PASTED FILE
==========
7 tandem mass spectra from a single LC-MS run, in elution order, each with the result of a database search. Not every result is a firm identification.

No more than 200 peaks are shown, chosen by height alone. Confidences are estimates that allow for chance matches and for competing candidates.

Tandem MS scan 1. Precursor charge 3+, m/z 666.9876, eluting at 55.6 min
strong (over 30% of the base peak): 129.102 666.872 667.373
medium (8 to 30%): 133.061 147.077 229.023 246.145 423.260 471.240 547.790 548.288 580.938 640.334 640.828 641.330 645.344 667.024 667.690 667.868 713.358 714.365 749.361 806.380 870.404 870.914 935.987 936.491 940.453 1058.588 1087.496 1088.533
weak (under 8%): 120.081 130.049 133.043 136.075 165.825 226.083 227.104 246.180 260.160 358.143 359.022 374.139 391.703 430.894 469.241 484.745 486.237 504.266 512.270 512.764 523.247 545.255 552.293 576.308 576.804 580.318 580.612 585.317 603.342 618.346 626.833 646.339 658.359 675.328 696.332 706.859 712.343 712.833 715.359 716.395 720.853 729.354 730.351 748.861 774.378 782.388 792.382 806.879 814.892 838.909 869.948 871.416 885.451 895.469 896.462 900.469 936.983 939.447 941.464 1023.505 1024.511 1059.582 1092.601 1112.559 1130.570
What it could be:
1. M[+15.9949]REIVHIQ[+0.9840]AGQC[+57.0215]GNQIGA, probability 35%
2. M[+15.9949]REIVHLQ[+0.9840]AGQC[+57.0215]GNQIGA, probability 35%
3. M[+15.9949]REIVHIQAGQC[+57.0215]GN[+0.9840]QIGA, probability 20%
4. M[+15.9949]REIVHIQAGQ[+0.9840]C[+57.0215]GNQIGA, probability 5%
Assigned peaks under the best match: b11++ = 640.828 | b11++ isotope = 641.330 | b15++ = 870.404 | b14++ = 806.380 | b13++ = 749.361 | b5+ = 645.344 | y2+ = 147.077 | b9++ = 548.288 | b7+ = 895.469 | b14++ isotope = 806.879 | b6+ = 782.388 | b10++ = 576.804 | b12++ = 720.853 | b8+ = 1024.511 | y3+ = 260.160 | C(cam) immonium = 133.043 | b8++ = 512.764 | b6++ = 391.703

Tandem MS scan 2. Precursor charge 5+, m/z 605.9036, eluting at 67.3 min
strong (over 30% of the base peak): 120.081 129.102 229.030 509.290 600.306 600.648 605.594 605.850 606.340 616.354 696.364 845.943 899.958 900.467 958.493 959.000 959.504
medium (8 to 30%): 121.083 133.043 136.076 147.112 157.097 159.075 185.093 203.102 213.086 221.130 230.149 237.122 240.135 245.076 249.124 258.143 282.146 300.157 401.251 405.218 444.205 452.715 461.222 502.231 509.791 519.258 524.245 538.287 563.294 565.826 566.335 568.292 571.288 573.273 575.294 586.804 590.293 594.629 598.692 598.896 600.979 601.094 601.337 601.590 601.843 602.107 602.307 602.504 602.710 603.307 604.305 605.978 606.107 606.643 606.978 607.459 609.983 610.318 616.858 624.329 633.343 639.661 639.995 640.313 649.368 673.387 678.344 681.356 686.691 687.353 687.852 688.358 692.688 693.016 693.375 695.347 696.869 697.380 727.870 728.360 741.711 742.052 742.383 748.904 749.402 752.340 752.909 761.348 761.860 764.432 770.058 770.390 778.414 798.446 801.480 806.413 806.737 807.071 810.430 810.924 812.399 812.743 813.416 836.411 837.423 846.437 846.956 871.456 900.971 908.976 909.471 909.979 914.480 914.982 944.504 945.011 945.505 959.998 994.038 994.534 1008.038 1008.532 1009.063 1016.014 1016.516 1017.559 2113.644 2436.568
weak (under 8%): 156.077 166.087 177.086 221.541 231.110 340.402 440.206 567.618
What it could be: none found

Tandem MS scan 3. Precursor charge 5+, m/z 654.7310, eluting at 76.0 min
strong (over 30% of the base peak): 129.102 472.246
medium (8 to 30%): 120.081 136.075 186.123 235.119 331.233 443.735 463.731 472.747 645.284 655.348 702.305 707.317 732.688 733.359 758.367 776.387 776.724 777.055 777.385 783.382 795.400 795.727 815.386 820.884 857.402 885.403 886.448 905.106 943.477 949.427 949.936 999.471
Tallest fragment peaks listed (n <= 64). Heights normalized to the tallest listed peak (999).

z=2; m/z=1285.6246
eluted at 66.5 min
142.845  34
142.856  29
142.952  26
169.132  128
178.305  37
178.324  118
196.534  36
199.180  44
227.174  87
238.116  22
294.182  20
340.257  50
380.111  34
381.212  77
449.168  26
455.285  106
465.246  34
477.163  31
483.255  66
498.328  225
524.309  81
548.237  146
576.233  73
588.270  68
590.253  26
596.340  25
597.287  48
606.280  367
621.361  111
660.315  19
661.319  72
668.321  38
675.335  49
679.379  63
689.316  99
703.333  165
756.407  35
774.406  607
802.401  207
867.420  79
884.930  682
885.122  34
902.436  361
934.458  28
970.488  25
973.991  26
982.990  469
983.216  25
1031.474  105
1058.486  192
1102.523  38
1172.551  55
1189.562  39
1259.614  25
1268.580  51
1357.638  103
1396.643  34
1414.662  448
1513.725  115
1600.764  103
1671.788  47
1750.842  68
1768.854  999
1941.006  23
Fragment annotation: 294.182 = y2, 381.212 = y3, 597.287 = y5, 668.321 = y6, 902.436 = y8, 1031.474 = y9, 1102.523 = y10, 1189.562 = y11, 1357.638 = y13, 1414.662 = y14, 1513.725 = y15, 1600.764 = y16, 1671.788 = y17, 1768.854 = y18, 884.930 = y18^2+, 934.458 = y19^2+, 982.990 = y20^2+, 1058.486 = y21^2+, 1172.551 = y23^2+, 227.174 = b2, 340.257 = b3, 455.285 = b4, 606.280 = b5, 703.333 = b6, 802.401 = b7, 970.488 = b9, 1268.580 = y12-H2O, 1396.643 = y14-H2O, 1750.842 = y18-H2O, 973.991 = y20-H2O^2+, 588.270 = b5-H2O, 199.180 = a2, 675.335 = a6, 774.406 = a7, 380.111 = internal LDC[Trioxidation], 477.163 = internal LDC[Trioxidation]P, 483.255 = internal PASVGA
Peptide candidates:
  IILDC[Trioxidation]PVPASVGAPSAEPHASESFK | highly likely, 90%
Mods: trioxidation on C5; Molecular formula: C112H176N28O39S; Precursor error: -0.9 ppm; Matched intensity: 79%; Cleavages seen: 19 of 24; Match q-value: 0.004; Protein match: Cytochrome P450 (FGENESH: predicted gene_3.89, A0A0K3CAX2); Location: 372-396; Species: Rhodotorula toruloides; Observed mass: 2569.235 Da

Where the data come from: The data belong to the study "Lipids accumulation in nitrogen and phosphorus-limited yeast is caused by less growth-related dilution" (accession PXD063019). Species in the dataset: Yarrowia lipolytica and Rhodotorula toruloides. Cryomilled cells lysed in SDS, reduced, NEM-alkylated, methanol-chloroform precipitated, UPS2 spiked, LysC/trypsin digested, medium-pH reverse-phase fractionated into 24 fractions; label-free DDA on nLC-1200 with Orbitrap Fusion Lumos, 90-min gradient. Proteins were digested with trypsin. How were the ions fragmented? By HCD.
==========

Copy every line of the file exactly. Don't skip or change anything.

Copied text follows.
7 tandem mass spectra from a single LC-MS run, in elution order, each with the result of a database search. Not every result is a firm identification.

No more than 200 peaks are shown, chosen by height alone. Confidences are estimates that allow for chance matches and for competing candidates.

Tandem MS scan 1. Precursor charge 3+, m/z 666.9876, eluting at 55.6 min
strong (over 30% of the base peak): 129.102 666.872 667.373
medium (8 to 30%): 133.061 147.077 229.023 246.145 423.260 471.240 547.790 548.288 580.938 640.334 640.828 641.330 645.344 667.024 667.690 667.868 713.358 714.365 749.361 806.380 870.404 870.914 935.987 936.491 940.453 1058.588 1087.496 1088.533
weak (under 8%): 120.081 130.049 133.043 136.075 165.825 226.083 227.104 246.180 260.160 358.143 359.022 374.139 391.703 430.894 469.241 484.745 486.237 504.266 512.270 512.764 523.247 545.255 552.293 576.308 576.804 580.318 580.612 585.317 603.342 618.346 626.833 646.339 658.359 675.328 696.332 706.859 712.343 712.833 715.359 716.395 720.853 729.354 730.351 748.861 774.378 782.388 792.382 806.879 814.892 838.909 869.948 871.416 885.451 895.469 896.462 900.469 936.983 939.447 941.464 1023.505 1024.511 1059.582 1092.601 1112.559 1130.570
What it could be:
1. M[+15.9949]REIVHIQ[+0.9840]AGQC[+57.0215]GNQIGA, probability 35%
2. M[+15.9949]REIVHLQ[+0.9840]AGQC[+57.0215]GNQIGA, probability 35%
3. M[+15.9949]REIVHIQAGQC[+57.0215]GN[+0.9840]QIGA, probability 20%
4. M[+15.9949]REIVHIQAGQ[+0.9840]C[+57.0215]GNQIGA, probability 5%
Assigned peaks under the best match: b11++ = 640.828 | b11++ isotope = 641.330 | b15++ = 870.404 | b14++ = 806.380 | b13++ = 749.361 | b5+ = 645.344 | y2+ = 147.077 | b9++ = 548.288 | b7+ = 895.469 | b14++ isotope = 806.879 | b6+ = 782.388 | b10++ = 576.804 | b12++ = 720.853 | b8+ = 1024.511 | y3+ = 260.160 | C(cam) immonium = 133.043 | b8++ = 512.764 | b6++ = 391.703

Tandem MS scan 2. Precursor charge 5+, m/z 605.9036, eluting at 67.3 min
strong (over 30% of the base peak): 120.081 129.102 229.030 509.290 600.306 600.648 605.594 605.850 606.340 616.354 696.364 845.943 899.958 900.467 958.493 959.000 959.504
medium (8 to 30%): 121.083 133.043 136.076 147.112 157.097 159.075 185.093 203.102 213.086 221.130 230.149 237.122 240.135 245.076 249.124 258.143 282.146 300.157 401.251 405.218 444.205 452.715 461.222 502.231 509.791 519.258 524.245 538.287 563.294 565.826 566.335 568.292 571.288 573.273 575.294 586.804 590.293 594.629 598.692 598.896 600.979 601.094 601.337 601.590 601.843 602.107 602.307 602.504 602.710 603.307 604.305 605.978 606.107 606.643 606.978 607.459 609.983 610.318 616.858 624.329 633.343 639.661 639.995 640.313 649.368 673.387 678.344 681.356 686.691 687.353 687.852 688.358 692.688 693.016 693.375 695.347 696.869 697.380 727.870 728.360 741.711 742.052 742.383 748.904 749.402 752.340 752.909 761.348 761.860 764.432 770.058 770.390 778.414 798.446 801.480 806.413 806.737 807.071 810.430 810.924 812.399 812.743 813.416 836.411 837.423 846.437 846.956 871.456 900.971 908.976 909.471 909.979 914.480 914.982 944.504 945.011 945.505 959.998 994.038 994.534 1008.038 1008.532 1009.063 1016.014 1016.516 1017.559 2113.644 2436.568
weak (under 8%): 156.077 166.087 177.086 221.541 231.110 340.402 440.206 567.618
What it could be: none found

Tandem MS scan 3. Precursor charge 5+, m/z 654.7310, eluting at 76.0 min
strong (over 30% of the base peak): 129.102 472.246
medium (8 to 30%): 120.081 136.075 186.123 235.119 331.233 443.735 463.731 472.747 645.284 655.348 702.305 707.317 732.688 733.359 758.367 776.387 776.724 777.055 777.385 783.382 795.400 795.727 815.386 820.884 857.402 885.403 886.448 905.106 943.477 949.427 949.936 999.471
Tallest fragment peaks listed (n <= 64). Heights normalized to the tallest listed peak (999).

z=2; m/z=1285.6246
eluted at 66.5 min
142.845  34
142.856  29
142.952  26
169.132  128
178.305  37
178.324  118
196.534  36
199.180  44
227.174  87
238.116  22
294.182  20
340.257  50
380.111  34
381.212  77
449.168  26
455.285  106
465.246  34
477.163  31
483.255  66
498.328  225
524.309  81
548.237  146
576.233  73
588.270  68
590.253  26
596.340  25
597.287  48
606.280  367
621.361  111
660.315  19
661.319  72
668.321  38
675.335  49
679.379  63
689.316  99
703.333  165
756.407  35
774.406  607
802.401  207
867.420  79
884.930  682
885.122  34
902.436  361
934.458  28
970.488  25
973.991  26
982.990  469
983.216  25
1031.474  105
1058.486  192
1102.523  38
1172.551  55
1189.562  39
1259.614  25
1268.580  51
1357.638  103
1396.643  34
1414.662  448
1513.725  115
1600.764  103
1671.788  47
1750.842  68
1768.854  999
1941.006  23
Fragment annotation: 294.182 = y2, 381.212 = y3, 597.287 = y5, 668.321 = y6, 902.436 = y8, 1031.474 = y9, 1102.523 = y10, 1189.562 = y11, 1357.638 = y13, 1414.662 = y14, 1513.725 = y15, 1600.764 = y16, 1671.788 = y17, 1768.854 = y18, 884.930 = y18^2+, 934.458 = y19^2+, 982.990 = y20^2+, 1058.486 = y21^2+, 1172.551 = y23^2+, 227.174 = b2, 340.257 = b3, 455.285 = b4, 606.280 = b5, 703.333 = b6, 802.401 = b7, 970.488 = b9, 1268.580 = y12-H2O, 1396.643 = y14-H2O, 1750.842 = y18-H2O, 973.991 = y20-H2O^2+, 588.270 = b5-H2O, 199.180 = a2, 675.335 = a6, 774.406 = a7, 380.111 = internal LDC[Trioxidation], 477.163 = internal LDC[Trioxidation]P, 483.255 = internal PASVGA
Peptide candidates:
  IILDC[Trioxidation]PVPASVGAPSAEPHASESFK | highly likely, 90%
Mods: trioxidation on C5; Molecular formula: C112H176N28O39S; Precursor error: -0.9 ppm; Matched intensity: 79%; Cleavages seen: 19 of 24; Match q-value: 0.004; Protein match: Cytochrome P450 (FGENESH: predicted gene_3.89, A0A0K3CAX2); Location: 372-396; Species: Rhodotorula toruloides; Observed mass: 2569.235 Da

Where the data come from: The data belong to the study "Lipids accumulation in nitrogen and phosphorus-limited yeast is caused by less growth-related dilution" (accession PXD063019). Species in the dataset: Yarrowia lipolytica and Rhodotorula toruloides. Cryomilled cells lysed in SDS, reduced, NEM-alkylated, methanol-chloroform precipitated, UPS2 spiked, LysC/trypsin digested, medium-pH reverse-phase fractionated into 24 fractions; label-free DDA on nLC-1200 with Orbitrap Fusion Lumos, 90-min gradient. Proteins were digested with trypsin. How were the ions fragmented? By HCD.